Have a proper size (sized properly for your vessel) sea anchor in case that you need to do any repairs. The other power boat that ran out of fuel, deployed sea anchor and waited for couple of days to get fuel delivered.

Sat phone or iridium Go. I prefer the sat phone and had 9555 with me. it is more convenient as stand alone in case you need to abandon ship. Email works great with it.



With spares is tricky and boat specific, but definitely, pumps, belts, oil, hydraulic fluid if you have hydraulics.



Autopilots! I have 3. I do NOT want to steer power boat in open ocean, unless I really need to...


Good RADAR and AIS. I had 2 radars with guard zones setup, long and short range. a
Good alarms. I have designed integrated alarm N2K and other inputs system that was instrumental during the passage. It takes inputs from important boat systems and monitors them on single 7" touch screen display. I'm just finishing the pre-production prototypes and I will be commercializing it later this year. I will have it on some of the major boat shows this fall and winter as "introductory show special" (Shameless plug)



Don't rush, wait for weather. I did not use weather router. Once you go, you are committed, so just make sure you know whats coming your way. if its real bad weather, then you might want to try go around it, but did not get to that with us. You need to have some luck too

Don't take any shortcuts. It will come back and bite you.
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Old 06-28-2018, 08:43 AM   #9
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Great achievement. The Seamaster is surely one of the boats I’d choose for such a passage. Sincere congrats on a good plan and , no doubt, some good luck too. Keep us informed on the next leg!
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Old 06-28-2018, 08:59 AM   #10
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Did you add fuel tanks, or did the boat come with so much tankage. Seems like a lot for a 47 footer.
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Old 06-28-2018, 09:03 AM   #11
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Thanks for the link to your website...your vessels journey from neglected to circumnavigating ready is impressive!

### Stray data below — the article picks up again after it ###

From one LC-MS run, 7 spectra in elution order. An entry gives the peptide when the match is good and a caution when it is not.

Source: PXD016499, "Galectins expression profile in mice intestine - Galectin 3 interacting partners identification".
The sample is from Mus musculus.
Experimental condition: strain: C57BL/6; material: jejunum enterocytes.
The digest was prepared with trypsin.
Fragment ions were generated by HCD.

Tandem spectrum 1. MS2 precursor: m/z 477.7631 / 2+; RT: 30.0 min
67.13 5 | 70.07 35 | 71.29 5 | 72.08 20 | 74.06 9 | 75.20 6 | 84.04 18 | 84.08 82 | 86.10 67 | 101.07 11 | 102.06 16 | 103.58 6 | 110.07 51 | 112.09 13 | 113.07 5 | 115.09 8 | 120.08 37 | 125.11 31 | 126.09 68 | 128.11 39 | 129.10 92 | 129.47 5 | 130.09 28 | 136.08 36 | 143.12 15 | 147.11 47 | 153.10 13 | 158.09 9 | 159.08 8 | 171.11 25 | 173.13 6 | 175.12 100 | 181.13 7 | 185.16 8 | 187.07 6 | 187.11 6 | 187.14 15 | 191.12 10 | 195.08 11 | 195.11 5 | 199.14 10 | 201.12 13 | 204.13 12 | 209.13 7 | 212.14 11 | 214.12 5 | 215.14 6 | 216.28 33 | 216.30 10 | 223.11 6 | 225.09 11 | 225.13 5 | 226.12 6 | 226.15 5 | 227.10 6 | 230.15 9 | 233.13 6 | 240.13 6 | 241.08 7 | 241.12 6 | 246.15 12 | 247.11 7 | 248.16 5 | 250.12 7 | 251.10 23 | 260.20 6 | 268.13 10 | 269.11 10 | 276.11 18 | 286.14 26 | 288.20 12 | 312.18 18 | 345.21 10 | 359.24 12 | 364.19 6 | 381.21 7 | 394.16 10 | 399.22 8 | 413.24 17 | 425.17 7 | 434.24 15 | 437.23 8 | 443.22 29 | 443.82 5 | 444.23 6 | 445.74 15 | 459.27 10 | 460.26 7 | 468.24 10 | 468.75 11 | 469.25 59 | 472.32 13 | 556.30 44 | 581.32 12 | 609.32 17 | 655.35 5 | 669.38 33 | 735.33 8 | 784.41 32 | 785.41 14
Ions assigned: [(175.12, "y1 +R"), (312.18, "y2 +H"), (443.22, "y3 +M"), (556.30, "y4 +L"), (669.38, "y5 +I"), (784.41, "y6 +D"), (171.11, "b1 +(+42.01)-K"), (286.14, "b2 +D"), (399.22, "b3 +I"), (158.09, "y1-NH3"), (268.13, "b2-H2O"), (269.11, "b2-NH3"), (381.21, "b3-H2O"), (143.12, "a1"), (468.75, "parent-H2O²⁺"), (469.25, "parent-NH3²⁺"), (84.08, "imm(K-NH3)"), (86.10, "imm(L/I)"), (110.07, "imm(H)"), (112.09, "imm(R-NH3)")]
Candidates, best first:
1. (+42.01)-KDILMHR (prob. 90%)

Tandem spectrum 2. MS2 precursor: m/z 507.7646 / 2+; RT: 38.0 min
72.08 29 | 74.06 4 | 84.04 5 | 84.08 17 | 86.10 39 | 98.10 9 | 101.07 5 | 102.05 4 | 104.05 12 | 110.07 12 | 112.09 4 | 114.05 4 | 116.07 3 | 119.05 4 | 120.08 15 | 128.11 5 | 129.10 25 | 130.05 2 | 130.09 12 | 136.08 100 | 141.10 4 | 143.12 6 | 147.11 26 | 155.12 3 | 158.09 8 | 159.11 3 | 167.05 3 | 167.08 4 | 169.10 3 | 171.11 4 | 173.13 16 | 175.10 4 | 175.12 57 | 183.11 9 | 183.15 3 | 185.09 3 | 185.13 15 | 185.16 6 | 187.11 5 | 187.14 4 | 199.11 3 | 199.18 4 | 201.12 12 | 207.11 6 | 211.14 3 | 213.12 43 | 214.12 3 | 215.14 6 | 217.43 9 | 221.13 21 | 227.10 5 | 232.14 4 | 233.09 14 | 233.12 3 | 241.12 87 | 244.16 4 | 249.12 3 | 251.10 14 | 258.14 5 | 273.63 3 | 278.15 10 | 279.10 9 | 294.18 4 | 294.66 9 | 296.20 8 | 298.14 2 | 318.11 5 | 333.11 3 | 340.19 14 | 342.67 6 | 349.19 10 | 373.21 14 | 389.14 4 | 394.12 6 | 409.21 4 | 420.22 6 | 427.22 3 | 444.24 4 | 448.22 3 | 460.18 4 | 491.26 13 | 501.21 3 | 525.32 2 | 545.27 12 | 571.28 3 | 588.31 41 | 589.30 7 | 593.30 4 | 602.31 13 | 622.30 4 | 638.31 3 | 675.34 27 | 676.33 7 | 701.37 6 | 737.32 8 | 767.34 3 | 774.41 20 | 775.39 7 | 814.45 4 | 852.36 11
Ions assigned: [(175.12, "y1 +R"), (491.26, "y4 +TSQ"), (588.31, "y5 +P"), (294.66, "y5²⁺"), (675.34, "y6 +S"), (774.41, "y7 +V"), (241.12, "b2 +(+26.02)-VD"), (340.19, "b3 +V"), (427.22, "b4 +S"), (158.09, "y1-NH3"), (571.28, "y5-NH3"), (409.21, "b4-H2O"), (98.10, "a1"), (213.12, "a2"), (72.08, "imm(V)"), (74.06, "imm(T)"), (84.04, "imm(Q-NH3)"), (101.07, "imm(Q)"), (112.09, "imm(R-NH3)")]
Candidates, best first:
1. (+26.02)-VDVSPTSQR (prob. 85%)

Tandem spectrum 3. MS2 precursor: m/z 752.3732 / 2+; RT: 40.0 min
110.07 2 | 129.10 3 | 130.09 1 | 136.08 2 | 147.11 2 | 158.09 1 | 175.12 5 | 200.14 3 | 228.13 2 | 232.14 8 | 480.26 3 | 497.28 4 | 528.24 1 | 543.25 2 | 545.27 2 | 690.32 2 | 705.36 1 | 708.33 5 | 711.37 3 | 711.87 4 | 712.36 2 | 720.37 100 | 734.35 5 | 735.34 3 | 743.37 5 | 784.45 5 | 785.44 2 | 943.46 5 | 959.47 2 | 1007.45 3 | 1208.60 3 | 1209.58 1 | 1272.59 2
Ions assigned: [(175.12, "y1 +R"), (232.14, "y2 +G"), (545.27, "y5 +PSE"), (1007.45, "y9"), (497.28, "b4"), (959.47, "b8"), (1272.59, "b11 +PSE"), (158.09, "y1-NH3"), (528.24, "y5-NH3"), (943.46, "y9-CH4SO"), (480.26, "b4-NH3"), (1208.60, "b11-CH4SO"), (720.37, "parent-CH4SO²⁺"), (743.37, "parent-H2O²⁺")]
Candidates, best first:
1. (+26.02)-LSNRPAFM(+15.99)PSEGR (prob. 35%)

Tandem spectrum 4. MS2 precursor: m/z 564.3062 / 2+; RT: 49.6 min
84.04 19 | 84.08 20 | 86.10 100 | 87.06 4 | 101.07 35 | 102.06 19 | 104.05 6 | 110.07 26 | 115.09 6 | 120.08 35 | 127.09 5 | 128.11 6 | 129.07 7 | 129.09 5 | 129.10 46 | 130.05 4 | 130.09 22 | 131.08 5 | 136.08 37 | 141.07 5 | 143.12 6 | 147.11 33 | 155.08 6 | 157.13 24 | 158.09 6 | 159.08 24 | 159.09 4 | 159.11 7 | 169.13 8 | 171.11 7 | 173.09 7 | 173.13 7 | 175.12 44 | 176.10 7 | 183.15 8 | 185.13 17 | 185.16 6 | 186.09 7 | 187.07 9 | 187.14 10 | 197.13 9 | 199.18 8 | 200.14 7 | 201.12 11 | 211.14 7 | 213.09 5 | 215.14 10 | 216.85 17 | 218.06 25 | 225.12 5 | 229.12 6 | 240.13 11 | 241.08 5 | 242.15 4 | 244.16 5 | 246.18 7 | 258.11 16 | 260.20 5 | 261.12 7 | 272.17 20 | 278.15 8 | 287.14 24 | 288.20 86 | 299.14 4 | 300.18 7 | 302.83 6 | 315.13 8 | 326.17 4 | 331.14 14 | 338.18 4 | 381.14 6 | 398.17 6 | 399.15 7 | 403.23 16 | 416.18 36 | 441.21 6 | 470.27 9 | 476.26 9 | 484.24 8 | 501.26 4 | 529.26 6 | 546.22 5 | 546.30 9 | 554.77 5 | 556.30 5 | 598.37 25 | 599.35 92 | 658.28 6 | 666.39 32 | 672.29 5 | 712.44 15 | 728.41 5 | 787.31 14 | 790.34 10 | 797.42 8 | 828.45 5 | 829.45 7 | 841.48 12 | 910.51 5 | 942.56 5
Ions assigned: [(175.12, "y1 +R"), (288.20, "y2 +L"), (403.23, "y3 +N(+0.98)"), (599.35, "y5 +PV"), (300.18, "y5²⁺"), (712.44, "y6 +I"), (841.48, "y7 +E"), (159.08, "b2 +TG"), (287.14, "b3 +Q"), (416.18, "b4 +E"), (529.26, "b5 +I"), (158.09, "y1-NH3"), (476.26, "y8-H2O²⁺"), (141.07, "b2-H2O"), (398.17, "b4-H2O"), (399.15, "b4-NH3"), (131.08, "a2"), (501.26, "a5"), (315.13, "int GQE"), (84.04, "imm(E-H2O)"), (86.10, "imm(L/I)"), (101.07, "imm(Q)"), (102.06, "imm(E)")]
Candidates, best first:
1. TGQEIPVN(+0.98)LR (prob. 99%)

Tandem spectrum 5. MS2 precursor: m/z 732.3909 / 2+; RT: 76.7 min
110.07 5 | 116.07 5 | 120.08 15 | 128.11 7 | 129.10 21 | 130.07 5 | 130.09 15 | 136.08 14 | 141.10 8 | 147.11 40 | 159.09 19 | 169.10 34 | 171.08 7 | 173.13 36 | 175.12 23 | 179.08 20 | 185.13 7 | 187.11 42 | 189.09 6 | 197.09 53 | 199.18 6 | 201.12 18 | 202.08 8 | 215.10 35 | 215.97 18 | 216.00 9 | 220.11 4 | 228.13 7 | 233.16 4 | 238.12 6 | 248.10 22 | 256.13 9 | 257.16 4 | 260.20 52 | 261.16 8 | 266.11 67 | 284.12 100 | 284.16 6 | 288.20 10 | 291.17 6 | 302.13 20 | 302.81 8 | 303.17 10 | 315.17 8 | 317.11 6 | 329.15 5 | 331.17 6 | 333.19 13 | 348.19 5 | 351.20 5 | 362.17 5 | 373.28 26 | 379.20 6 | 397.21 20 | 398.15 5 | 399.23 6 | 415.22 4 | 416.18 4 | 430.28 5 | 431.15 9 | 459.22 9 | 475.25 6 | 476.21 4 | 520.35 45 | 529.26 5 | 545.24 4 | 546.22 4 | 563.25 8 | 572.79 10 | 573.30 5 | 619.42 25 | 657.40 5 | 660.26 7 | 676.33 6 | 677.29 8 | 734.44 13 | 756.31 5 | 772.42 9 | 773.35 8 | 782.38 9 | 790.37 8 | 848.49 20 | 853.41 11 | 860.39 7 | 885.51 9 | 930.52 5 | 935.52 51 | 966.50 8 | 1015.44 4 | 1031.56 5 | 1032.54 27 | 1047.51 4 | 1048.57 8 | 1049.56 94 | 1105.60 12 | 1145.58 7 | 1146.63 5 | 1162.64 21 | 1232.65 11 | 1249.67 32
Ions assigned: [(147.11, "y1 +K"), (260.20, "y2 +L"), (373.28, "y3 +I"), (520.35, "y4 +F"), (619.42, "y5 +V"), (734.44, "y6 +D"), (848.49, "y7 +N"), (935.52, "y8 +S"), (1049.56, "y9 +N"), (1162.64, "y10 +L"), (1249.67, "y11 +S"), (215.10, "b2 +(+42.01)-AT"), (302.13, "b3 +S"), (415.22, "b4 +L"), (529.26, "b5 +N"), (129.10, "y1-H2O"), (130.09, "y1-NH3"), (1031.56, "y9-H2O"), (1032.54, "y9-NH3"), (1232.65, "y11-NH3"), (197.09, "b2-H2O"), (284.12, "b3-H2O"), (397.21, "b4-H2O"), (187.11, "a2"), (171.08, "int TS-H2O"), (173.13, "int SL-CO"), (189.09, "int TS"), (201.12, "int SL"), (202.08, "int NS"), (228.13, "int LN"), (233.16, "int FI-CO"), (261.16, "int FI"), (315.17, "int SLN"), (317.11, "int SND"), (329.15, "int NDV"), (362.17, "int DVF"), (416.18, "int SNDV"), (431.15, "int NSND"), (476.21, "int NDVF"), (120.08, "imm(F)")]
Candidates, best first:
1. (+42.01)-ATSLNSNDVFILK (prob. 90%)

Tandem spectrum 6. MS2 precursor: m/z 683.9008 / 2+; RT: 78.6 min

Hug a palm tree for me...I'll keep the north coast of BC comfortably cool and ready for your enjoyment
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Old 06-28-2018, 09:26 AM   #12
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Awesome! Quite an accomplishment!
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Old 06-28-2018, 09:52 AM   #13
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Nice boat and adventure,kudos!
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Old 06-28-2018, 09:54 AM   #14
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Congrats on the successful crossing.

You mention deploying a sea anchor in case of a repair, but I notice in your website that you have a wing engine. I'm wondering why not use the little engine instead?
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Old 06-28-2018, 01:42 PM   #15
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Congratulations and thank you very much for embarking us into your wonderful ocean adventure.

Also welcome to French overseas territories, France’s most remote islands.

How did you like Marquesas Islands ? Hiva Oa, the second largest, is famous as the final home of French painter Paul Gauguin, I mean he is buried there.

Bon voyage !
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Old 06-28-2018, 02:03 PM   #16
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Quote:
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Did you add fuel tanks, or did the boat come with so much tankage. Seems like a lot for a 47 footer.
The SeaWitch had a single engine arrangement with CAT C333D (3306) engine. It came from the factory equipped with 5 integral fiberglass tanks.

2X500 US gal diesel port and starboard in the engine room, 2X210 US gal water in the lazarette and 1X470 US gal water under the floor forward.

I did convert the forward tank from water to fuel and that gave me total of 1470 US gal of fuel and 420Gal of water.

Talking about revolutionary thinking of Bill Garden 45 years ago... there were no Nordhavn's then... I dislike the notion that they are the only small power boats that can cross oceans! They are nice boats, no doubt about that, but they were not the first, nor the only ones... Long before them there were others... I dislike their exclusive yahoo group, that no others are blessed to join! There are many great people with great boats and experience there, but why all that exclusivity? How special the founders thought they are???